INDIANAPOLIS – From Mark Donohue in 1969 to today’s lineup of Will Power, Helio Castroneves, Josef Newgarden, Simon Pagenaud and every driver in between, Team Penske’s 50thAnniversary at the Indianapolis 500 is a tremendous achievement to celebrate.
When Penske Racing entered its first Indianapolis 500 in 1969, they stood out to the grease-stained and grizzled USAC crowd that inhabited Gasoline Alley at the Indianapolis Motor Speedway. They were the “College Boys with crew cuts, starched shirts and polished wheels” as team owner Roger Penske recalled.
The team’s arrival transformed the culture of the Indianapolis 500. Penske brought innovation, sponsorship, engineering and a “business-to-business” background that increased the professionalism of the sport and the event. Instead of the days of “run what you brung” on a trailer being hauled to the Speedway behind a station wagon, Penske Racing were the first to have a team transporter, affectionately known as the “Blue Hilton” because it had a sleeper cab up front.
“The key thing is we have brought certain sophistication to the sport,” Penske told NBC Sports.com last week at the Indianapolis Motor Speedway. “We did that in CAN-Am with Porsche and certainly in Trans-Am. We had a commitment to our sponsors so when we came to the Speedway, we wanted to represent them properly. You didn’t bring a company like Sun Oil Company without showing their brands and their colors and that is what we did.
“That was an evolution. The equipment, the people, the discipline.
“It’s ironic that 50 years later, we will have 500 to 600 years of experience in our pits during this race.
“The sport has grown and the Indianapolis 500 has also grown over the last 50 years.”
Mark Donohue won the team’s first Indy 500 in 1972. Rick Mears won all four of his Indy 500s with Penske. Al Unser won his fourth Indy 500 with the team, Helio Castroneves won all three of his Indy 500s with Penske and Will Power gave the team a record-extending 18thIndy 500 win in 2018.
“Thirty-eight percent of the times we have entered this race, we have won,” Penske said proudly. “We’ve had 18 poles, 17 wins and have won 17 Pit Stop contests.
“More important, the stat that gets me the most is we have led over 11 total races – 2300-plus laps. That shows me the drivers that we’ve had and the execution by our team.”
Penske Racing has enjoyed success, more than failure. But one of its most epic failures occurred in 1995 when neither of the team’s two drivers – defending Indy 500 winner Al Unser, Jr. or two-time Indy winner Emerson Fittipaldi failed to make the 33-car starting lineup.
That came just one year after the famed Mercedes-Benz 209 cubic-inch pushrod engine, known as “The Beast,” dominated the 1994 Indianapolis 500.
It began a long departure for the team. In 1996, Penske remained loyal to CART as its teams boycotted the Indianapolis 500 over the creation of the Indy Racing League.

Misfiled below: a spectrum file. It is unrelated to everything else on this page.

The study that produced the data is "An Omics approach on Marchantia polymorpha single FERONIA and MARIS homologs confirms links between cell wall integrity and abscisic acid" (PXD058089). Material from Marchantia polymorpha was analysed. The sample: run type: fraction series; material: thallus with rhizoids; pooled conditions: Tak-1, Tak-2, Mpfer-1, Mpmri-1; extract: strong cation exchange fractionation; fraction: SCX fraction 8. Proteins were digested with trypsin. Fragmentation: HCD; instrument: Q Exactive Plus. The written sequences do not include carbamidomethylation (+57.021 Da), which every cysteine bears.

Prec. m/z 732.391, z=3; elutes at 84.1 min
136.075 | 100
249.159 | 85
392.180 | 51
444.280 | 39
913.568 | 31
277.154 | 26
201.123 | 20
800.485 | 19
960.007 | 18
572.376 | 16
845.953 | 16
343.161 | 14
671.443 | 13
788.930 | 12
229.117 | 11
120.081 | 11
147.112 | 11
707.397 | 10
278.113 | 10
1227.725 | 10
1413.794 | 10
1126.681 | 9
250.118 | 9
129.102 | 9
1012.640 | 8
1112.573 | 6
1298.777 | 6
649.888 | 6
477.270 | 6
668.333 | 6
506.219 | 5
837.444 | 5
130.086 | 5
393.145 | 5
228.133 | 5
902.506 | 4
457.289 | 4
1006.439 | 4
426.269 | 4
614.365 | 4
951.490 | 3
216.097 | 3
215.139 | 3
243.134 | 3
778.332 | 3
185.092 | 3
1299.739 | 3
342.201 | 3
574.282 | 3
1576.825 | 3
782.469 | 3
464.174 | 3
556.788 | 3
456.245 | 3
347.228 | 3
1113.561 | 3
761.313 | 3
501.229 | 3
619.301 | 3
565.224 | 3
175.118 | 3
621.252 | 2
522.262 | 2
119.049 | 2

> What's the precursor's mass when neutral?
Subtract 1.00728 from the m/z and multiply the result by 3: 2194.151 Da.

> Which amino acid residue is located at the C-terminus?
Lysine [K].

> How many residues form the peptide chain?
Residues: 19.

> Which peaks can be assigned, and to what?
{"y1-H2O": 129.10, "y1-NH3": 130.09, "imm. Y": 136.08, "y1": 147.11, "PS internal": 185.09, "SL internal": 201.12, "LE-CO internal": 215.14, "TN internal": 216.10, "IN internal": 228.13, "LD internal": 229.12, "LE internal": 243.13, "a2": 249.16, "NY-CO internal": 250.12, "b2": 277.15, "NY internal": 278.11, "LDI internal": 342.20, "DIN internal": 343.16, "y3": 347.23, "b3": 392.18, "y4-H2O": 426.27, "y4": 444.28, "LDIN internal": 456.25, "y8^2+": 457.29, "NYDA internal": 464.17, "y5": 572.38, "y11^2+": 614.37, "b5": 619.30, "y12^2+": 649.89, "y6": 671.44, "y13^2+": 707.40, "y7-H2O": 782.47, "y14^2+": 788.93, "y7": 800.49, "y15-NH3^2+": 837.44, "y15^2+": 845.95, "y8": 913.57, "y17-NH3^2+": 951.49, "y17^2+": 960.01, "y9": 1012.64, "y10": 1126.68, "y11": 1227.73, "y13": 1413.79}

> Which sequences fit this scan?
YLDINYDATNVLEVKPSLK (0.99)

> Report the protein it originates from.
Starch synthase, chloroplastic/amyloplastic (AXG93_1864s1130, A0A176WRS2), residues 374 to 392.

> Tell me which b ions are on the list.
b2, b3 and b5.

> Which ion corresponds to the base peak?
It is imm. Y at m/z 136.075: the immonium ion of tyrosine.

Team Penske boycotted the Indy 500 from 1996 to 2000. Penske returned to the Indianapolis 500 in 2001.
It was the first time Team Penske went 1-2 in the Indy 500 with a young Castroneves winning the race ahead of then-teammate and two-time CART champion Gil de Ferran.
“Probably one of the biggest mistakes I’ve ever made in racing was leaving the Indianapolis Motor Speedway for a few years,” Penske said. “Racers have hard heads and I guess I had a pretty hard one on those days.
“We came back and won the race three years in a row and have never looked back. This race is special and you need to be here to win.”
Donohue got Penske Racing its first Indianapolis 500 win in 1972. After that, he had to wait until Rick Mears won the 1979 Indy 500 before he could celebrate a second win at Indy.
That started the team on its still ongoing incredible run. Bobby Unser won in 1981, Mears in 1984, Danny Sullivan in 1984, Al Unser won his fourth Indy 500 in Penske car in 1987, Mears won again in 1988 and 1991 becoming a four-time Indy 500 winner.
Fittipaldi won his second Indianapolis 500 in 1993 driving for Penske, followed by Unser’s win in “The Beast” in 1994.
When Penske returned to join the old Indy Racing League in 2001, he won three-straight years – Castroneves in 2001 and 2002 and De Ferran in 2003. Sam Hornish, Jr. won in 2006 and Castroneves got Indy 500 win No. 3 in 2009.
Juan Pablo Montoya returned Team Penske to Victory Lane in 2015 and Power got his first Indy 500 win, and the team’s 17th, last year.
“When you go back to 1979, we had our own car and it had a Cosworth engine and it was similar to Formula One,” Penske told NBC Sports.com. “From that point on, with Nigel Bennett, we had a wind tunnel and those assets helped us. Now, everybody has the same pieces and that has helped a lot of people because it has kept the costs down.”
Ask Penske which is his favorite win, and he really can’t pick one.
“The first win and the last one, I guess are my two favorite,” Penske quipped. “Maybe when you think about 1985 when Danny Sullivan spun and won that race, that’s one. And, winning with the Mercedes-Benz engine in 1994. Or, getting Sam Hornish, Jr. that win in 2006, that one stands out.
“If you look at the last five or six laps of that race on used tires, what Sam did was amazing. To beat Marco at the checkered flag was amazing. That was a big day for Sam and a big day for the team.
“But, it’s really hard to pick just one as my favorite.”
When asked if the team was going to throw a 50thAnniversary Celebration for the team, Penske answered like a true racer.
“I think we’ve had enough celebrations for this year,” he said. “What I want to do is celebrate and 18thIndianapolis 500 if I can.”